Hard to Defend Free Speech

I think we can all agree that those who protest outside funerals are vial and disgusting people. Personally when I read about the group who protested outside the funeral of some of the VT students and outside the funerals of some of those fallen in Iraq I had hoped someone would give them a swift kick in their backsides but as vial and disgusting as I found their behavior and as much as I found myself turned off by it they have the right to freedom of speech.

Politicians however wish to create a line limiting speech. The union leader this weekend ran an article discussing a bill (SB223) that would create “a state ban on funeral protests would mirror federal legislation passed just last year.”

As much as I agree with the sentiment of this bill I cannot support it as it does create the line in the sand allowing a limit on free speech. And the fact Bush signed a similar bill into law on the federal level shows what most of us already know, he is a complete and utter dunce with no understanding of the Constitution. But I digress. The first Amendment states:

Congress shall make no law respecting an establishment of religion, or prohibiting the free exercise thereof; or abridging the freedom of speech, or of the press; or the right of the people peaceably to assemble, and to petition the Government for a redress of grievances.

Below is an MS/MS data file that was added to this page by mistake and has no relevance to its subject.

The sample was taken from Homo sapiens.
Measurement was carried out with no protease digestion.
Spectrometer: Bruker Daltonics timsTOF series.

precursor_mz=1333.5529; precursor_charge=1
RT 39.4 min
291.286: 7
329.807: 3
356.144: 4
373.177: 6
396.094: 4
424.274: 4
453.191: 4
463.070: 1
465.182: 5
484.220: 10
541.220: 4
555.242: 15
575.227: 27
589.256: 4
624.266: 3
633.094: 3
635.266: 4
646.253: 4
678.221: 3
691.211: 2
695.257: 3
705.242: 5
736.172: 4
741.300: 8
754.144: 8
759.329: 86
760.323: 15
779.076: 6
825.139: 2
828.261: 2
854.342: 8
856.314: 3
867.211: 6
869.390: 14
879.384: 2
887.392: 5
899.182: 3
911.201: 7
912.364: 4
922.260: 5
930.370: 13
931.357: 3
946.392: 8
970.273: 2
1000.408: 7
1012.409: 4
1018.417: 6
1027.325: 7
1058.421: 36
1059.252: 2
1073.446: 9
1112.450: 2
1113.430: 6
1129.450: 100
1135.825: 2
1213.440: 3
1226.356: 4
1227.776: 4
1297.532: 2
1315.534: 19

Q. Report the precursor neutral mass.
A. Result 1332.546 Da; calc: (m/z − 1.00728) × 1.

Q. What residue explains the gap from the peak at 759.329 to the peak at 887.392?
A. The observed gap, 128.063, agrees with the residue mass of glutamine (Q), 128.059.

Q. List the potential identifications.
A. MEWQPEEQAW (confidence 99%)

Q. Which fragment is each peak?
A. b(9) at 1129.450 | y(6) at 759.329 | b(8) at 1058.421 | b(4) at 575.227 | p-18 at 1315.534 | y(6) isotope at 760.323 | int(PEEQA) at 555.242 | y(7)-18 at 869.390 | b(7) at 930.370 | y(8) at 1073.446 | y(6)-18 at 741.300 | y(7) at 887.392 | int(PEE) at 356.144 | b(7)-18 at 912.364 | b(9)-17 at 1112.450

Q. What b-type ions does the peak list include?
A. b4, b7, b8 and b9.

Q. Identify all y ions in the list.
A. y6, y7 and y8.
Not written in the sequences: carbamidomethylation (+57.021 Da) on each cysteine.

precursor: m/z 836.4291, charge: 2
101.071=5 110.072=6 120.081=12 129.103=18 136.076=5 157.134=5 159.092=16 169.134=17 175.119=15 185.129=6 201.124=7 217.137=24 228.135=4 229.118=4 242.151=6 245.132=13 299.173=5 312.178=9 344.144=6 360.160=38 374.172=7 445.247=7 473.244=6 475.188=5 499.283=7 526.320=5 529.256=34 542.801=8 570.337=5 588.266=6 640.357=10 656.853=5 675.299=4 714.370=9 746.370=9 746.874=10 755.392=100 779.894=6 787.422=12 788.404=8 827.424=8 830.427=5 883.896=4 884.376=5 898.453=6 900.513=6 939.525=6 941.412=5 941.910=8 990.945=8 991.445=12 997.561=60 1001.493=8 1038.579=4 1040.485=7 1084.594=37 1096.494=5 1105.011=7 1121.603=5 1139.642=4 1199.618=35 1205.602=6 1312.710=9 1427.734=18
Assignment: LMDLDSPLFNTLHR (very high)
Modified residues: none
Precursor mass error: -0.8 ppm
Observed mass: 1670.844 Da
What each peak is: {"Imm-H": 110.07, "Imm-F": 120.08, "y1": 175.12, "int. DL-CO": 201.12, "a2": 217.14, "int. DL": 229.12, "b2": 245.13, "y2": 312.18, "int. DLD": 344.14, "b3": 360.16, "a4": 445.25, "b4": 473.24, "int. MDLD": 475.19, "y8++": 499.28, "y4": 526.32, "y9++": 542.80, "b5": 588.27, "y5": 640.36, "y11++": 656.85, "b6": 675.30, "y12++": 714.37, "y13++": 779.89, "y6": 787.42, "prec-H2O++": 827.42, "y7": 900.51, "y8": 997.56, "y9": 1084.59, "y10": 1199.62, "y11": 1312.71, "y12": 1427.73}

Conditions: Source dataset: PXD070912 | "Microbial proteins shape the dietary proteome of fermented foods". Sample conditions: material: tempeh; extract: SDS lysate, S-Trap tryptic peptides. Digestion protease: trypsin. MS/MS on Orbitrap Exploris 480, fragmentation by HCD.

The NH Constitution Article 22 states:

Free speech and liberty of the press are essential to the security of freedom in a state: They ought, therefore, to be inviolably preserved.

So while I would agree one hundred and ten percent that I would not want some ding dong protecting outside any funeral causing more grief to families who are already suffering, any law prohibiting such would be an out right violation to our US and State Constitutions. I would hope our lawmakers understand this and while they may want to do something and feel this is the right thing to do, it’s unconstitutional and shouldn’t be done regardless of how honorable it may seem. As much as I’d like to be able to argue otherwise, the right thing to do would be to either remove the amendment from this bill or vote it down.

This is one of those cases parents always tell their kids about, saying no isn't meant as punishment as much as because they love you and while it is hard to sometimes say no it is the right thing to do.  So my advice to state reps reading this, say no if you love the Constitution as much as I'm sure you'd like to say otherwise.